Wild boar has always been a delicacy in Japan but in the Fukushima area, the boars are killed, burned or buried as some of them register up to 300 times the normal amount of radiation. Several towns in the region were evacuated after the nuclear plant disaster and now some of the towns have been taken over by these radioactive animals. To complicate matters, large numbers of wild dogs and rats are also living in the abandoned towns.
“It is not really clear now which is the master of the town, people or wild boars,” said Tamotsu Baba, mayor of Namie, which was set to be re-opened at the end of the month. “If we don’t get rid of them and turn this into a human-led town, the situation will get even wilder and uninhabitable.”
Teams of trappers have been turned loose in the towns armed with cages, bait and air rifles in an effort to cull the numbers of radioactive wild boars, but is far from an easy task.
“After people left, they (the boards) began coming down from the mountains and now they are not going back,” explained Shoichiro Sakamoto, who leads a team in the town of Tomioka. “They found a place that was comfortable. There was plenty of food and no one to come after them.”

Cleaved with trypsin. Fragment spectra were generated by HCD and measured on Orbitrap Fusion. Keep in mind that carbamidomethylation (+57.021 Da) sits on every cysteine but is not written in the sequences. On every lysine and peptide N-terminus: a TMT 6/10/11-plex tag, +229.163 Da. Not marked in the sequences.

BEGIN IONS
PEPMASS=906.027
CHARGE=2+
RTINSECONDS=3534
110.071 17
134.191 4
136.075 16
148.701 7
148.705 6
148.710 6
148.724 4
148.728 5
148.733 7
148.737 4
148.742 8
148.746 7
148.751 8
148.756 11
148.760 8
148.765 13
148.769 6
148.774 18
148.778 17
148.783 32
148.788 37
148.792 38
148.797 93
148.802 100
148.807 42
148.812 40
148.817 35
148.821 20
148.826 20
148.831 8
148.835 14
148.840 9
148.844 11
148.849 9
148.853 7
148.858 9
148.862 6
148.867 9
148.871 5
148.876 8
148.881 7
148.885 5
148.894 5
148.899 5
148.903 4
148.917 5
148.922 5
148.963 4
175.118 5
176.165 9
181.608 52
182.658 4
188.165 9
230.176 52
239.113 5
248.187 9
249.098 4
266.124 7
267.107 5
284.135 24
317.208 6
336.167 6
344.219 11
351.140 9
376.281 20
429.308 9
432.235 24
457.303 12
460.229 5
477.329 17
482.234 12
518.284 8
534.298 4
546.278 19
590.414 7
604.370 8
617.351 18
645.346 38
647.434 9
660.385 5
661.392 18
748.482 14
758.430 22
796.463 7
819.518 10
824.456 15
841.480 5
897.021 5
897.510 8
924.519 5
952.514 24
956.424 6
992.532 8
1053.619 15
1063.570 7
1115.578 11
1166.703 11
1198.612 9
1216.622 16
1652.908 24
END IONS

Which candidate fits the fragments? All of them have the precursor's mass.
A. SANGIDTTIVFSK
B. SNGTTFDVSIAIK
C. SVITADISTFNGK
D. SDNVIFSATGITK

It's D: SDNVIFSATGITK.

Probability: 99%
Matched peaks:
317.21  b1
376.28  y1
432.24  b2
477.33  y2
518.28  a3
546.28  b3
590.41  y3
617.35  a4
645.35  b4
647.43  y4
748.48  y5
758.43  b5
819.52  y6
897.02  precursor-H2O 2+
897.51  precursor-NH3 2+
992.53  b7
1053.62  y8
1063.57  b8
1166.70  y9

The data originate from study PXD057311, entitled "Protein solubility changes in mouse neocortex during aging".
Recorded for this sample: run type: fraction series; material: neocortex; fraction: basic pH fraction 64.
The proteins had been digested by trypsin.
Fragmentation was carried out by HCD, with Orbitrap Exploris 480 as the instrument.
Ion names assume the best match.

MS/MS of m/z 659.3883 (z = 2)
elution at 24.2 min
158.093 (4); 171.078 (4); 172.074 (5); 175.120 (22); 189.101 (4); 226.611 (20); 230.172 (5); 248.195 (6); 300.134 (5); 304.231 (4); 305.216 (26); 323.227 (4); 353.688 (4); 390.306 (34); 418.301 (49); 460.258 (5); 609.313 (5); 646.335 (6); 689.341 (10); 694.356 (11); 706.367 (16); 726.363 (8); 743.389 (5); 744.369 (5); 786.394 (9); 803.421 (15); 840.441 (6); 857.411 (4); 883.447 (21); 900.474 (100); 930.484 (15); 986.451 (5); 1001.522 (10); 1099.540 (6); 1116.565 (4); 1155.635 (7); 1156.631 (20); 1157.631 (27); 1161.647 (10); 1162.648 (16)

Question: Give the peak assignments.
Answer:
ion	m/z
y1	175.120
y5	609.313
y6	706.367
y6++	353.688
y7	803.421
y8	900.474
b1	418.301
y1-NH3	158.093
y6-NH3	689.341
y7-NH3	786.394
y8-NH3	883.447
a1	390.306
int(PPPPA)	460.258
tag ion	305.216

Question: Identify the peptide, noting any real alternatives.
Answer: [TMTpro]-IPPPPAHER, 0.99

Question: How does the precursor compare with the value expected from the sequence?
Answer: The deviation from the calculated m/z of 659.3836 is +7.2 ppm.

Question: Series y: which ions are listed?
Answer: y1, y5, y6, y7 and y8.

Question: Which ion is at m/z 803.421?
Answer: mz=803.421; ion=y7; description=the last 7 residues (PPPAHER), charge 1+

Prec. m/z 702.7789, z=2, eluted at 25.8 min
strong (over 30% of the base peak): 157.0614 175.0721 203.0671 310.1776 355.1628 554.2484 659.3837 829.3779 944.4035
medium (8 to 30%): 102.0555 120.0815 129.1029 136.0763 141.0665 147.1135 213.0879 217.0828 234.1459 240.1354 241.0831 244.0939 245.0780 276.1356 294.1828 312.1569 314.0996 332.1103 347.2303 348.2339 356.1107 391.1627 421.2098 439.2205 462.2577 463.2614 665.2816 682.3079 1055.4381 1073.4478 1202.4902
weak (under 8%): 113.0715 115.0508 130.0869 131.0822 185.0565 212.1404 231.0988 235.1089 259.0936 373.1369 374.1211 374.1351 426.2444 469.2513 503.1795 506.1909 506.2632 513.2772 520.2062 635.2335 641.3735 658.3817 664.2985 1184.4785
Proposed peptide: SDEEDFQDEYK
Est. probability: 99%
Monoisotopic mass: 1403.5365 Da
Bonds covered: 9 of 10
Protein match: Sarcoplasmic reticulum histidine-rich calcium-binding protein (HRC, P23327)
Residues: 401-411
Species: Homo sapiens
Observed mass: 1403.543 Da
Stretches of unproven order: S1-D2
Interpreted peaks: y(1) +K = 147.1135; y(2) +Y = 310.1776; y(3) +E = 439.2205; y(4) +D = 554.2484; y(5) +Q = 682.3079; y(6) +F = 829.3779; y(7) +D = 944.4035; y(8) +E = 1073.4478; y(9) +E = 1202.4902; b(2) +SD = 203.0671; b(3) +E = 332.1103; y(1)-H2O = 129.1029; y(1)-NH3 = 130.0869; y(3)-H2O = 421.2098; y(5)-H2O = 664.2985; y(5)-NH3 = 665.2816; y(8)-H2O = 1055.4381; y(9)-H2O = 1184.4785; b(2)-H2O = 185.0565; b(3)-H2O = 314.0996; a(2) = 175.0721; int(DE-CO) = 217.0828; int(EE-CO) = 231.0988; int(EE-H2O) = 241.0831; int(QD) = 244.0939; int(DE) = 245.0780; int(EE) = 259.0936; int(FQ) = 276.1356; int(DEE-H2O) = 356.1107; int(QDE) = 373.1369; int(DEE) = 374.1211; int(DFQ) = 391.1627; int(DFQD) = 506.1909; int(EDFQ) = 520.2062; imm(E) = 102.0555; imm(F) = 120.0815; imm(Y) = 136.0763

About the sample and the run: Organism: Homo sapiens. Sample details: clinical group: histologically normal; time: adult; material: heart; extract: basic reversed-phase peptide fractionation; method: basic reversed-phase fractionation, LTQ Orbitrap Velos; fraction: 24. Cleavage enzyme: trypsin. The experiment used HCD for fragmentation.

There are also concerns about the volatility of the boars as humans attempt to reassert their dominance in the towns, as the wild hogs have been known to attack when angered or disturbed.
Nor are the boars the only problem returning residents will have to face in reclaiming their towns, as the boars have apparently shared space with packs of feral dogs and massive colonies of rats that have made homes in abandoned houses and stores.
The U.K. Sun reported that recent surveys showed only about half of the residents of the evacuated towns were expected to return once the 12-mile exclusion zone around the damaged nuclear power plant is lifted, but that hasn’t lessened the concerns about the radioactive wild animals they will face.
“I’m sure officials at all levels are giving some thought to this,” said Hidezo Sato, a former merchant in Namie. “Something must be done.”